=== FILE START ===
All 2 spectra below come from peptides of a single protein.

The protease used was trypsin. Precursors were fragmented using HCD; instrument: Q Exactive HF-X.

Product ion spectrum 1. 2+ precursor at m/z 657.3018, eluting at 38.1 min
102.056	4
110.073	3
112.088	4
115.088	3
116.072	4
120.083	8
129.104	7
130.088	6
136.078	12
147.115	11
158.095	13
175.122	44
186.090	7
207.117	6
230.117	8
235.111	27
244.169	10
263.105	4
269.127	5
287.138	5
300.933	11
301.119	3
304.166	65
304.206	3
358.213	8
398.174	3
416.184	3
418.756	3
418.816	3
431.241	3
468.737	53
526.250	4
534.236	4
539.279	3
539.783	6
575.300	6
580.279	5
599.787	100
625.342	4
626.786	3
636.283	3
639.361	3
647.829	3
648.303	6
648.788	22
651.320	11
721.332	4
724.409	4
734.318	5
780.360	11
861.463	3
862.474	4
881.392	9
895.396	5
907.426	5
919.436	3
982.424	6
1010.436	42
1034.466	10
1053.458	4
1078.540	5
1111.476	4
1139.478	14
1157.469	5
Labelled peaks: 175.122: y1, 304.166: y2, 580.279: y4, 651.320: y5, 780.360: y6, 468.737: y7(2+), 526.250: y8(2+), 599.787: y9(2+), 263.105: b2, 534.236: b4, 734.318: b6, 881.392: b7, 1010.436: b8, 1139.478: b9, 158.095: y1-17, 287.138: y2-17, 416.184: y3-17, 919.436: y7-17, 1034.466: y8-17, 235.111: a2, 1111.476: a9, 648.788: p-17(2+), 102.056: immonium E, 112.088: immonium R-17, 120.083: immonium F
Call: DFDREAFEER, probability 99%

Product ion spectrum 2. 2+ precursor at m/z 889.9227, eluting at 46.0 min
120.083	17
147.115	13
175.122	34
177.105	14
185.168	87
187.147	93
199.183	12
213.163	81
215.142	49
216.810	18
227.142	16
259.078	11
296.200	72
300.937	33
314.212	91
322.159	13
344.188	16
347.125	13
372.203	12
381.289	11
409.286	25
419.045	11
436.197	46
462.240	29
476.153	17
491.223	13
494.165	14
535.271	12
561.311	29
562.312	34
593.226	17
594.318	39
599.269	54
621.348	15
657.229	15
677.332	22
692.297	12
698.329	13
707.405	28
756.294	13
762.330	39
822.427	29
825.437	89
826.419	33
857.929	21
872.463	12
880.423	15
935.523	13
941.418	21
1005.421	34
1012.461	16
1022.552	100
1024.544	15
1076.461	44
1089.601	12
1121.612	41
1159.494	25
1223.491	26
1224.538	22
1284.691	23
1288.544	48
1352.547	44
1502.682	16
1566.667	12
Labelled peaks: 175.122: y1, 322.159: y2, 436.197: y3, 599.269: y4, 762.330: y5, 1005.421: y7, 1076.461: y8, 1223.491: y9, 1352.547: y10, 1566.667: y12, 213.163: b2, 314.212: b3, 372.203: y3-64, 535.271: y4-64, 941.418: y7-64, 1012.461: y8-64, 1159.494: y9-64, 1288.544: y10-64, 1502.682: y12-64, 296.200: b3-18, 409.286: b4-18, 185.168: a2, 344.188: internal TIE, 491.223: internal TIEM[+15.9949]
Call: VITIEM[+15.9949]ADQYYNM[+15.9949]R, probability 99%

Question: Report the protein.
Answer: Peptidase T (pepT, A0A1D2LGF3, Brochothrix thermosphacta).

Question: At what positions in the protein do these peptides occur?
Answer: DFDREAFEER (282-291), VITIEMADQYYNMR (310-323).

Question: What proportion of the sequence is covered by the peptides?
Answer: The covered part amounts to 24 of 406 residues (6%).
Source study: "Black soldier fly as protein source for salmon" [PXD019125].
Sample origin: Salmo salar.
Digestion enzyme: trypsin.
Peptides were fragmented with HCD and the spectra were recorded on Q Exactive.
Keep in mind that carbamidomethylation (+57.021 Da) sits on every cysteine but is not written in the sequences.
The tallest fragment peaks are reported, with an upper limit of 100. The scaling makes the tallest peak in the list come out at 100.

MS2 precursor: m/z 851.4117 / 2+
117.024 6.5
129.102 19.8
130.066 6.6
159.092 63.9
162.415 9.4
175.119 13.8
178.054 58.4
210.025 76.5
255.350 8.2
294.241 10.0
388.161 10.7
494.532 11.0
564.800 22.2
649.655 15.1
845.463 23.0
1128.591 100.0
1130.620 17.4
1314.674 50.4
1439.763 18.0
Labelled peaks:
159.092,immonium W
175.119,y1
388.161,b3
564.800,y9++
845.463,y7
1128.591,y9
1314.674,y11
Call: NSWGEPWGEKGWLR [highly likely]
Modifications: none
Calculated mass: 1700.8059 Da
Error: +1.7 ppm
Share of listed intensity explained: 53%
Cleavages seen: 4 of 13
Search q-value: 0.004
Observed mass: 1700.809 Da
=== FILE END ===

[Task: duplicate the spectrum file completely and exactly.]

All 2 spectra below come from peptides of a single protein.

The protease used was trypsin. Precursors were fragmented using HCD; instrument: Q Exactive HF-X.

Product ion spectrum 1. 2+ precursor at m/z 657.3018, eluting at 38.1 min
102.056	4
110.073	3
112.088	4
115.088	3
116.072	4
120.083	8
129.104	7
130.088	6
136.078	12
147.115	11
158.095	13
175.122	44
186.090	7
207.117	6
230.117	8
235.111	27
244.169	10
263.105	4
269.127	5
287.138	5
300.933	11
301.119	3
304.166	65
304.206	3
358.213	8
398.174	3
416.184	3
418.756	3
418.816	3
431.241	3
468.737	53
526.250	4
534.236	4
539.279	3
539.783	6
575.300	6
580.279	5
599.787	100
625.342	4
626.786	3
636.283	3
639.361	3
647.829	3
648.303	6
648.788	22
651.320	11
721.332	4
724.409	4
734.318	5
780.360	11
861.463	3
862.474	4
881.392	9
895.396	5
907.426	5
919.436	3
982.424	6
1010.436	42
1034.466	10
1053.458	4
1078.540	5
1111.476	4
1139.478	14
1157.469	5
Labelled peaks: 175.122: y1, 304.166: y2, 580.279: y4, 651.320: y5, 780.360: y6, 468.737: y7(2+), 526.250: y8(2+), 599.787: y9(2+), 263.105: b2, 534.236: b4, 734.318: b6, 881.392: b7, 1010.436: b8, 1139.478: b9, 158.095: y1-17, 287.138: y2-17, 416.184: y3-17, 919.436: y7-17, 1034.466: y8-17, 235.111: a2, 1111.476: a9, 648.788: p-17(2+), 102.056: immonium E, 112.088: immonium R-17, 120.083: immonium F
Call: DFDREAFEER, probability 99%

Product ion spectrum 2. 2+ precursor at m/z 889.9227, eluting at 46.0 min
120.083	17
147.115	13
175.122	34
177.105	14
185.168	87
187.147	93
199.183	12
213.163	81
215.142	49
216.810	18
227.142	16
259.078	11
296.200	72
300.937	33
314.212	91
322.159	13
344.188	16
347.125	13
372.203	12
381.289	11
409.286	25
419.045	11
436.197	46
462.240	29
476.153	17
491.223	13
494.165	14
535.271	12
561.311	29
562.312	34
593.226	17
594.318	39
599.269	54
621.348	15
657.229	15
677.332	22
692.297	12
698.329	13
707.405	28
756.294	13
762.330	39
822.427	29
825.437	89
826.419	33
857.929	21
872.463	12
880.423	15
935.523	13
941.418	21
1005.421	34
1012.461	16
1022.552	100
1024.544	15
1076.461	44
1089.601	12
1121.612	41
1159.494	25
1223.491	26
1224.538	22
1284.691	23
1288.544	48
1352.547	44
1502.682	16
1566.667	12
Labelled peaks: 175.122: y1, 322.159: y2, 436.197: y3, 599.269: y4, 762.330: y5, 1005.421: y7, 1076.461: y8, 1223.491: y9, 1352.547: y10, 1566.667: y12, 213.163: b2, 314.212: b3, 372.203: y3-64, 535.271: y4-64, 941.418: y7-64, 1012.461: y8-64, 1159.494: y9-64, 1288.544: y10-64, 1502.682: y12-64, 296.200: b3-18, 409.286: b4-18, 185.168: a2, 344.188: internal TIE, 491.223: internal TIEM[+15.9949]
Call: VITIEM[+15.9949]ADQYYNM[+15.9949]R, probability 99%

Question: Report the protein.
Answer: Peptidase T (pepT, A0A1D2LGF3, Brochothrix thermosphacta).

Question: At what positions in the protein do these peptides occur?
Answer: DFDREAFEER (282-291), VITIEMADQYYNMR (310-323).

Question: What proportion of the sequence is covered by the peptides?
Answer: The covered part amounts to 24 of 406 residues (6%).
Source study: "Black soldier fly as protein source for salmon" [PXD019125].
Sample origin: Salmo salar.
Digestion enzyme: trypsin.
Peptides were fragmented with HCD and the spectra were recorded on Q Exactive.
Keep in mind that carbamidomethylation (+57.021 Da) sits on every cysteine but is not written in the sequences.
The tallest fragment peaks are reported, with an upper limit of 100. The scaling makes the tallest peak in the list come out at 100.

MS2 precursor: m/z 851.4117 / 2+
117.024 6.5
129.102 19.8
130.066 6.6
159.092 63.9
162.415 9.4
175.119 13.8
178.054 58.4
210.025 76.5
255.350 8.2
294.241 10.0
388.161 10.7
494.532 11.0
564.800 22.2
649.655 15.1
845.463 23.0
1128.591 100.0
1130.620 17.4
1314.674 50.4
1439.763 18.0
Labelled peaks:
159.092,immonium W
175.119,y1
388.161,b3
564.800,y9++
845.463,y7
1128.591,y9
1314.674,y11
Call: NSWGEPWGEKGWLR [highly likely]
Modifications: none
Calculated mass: 1700.8059 Da
Error: +1.7 ppm
Share of listed intensity explained: 53%
Cleavages seen: 4 of 13
Search q-value: 0.004
Observed mass: 1700.809 Da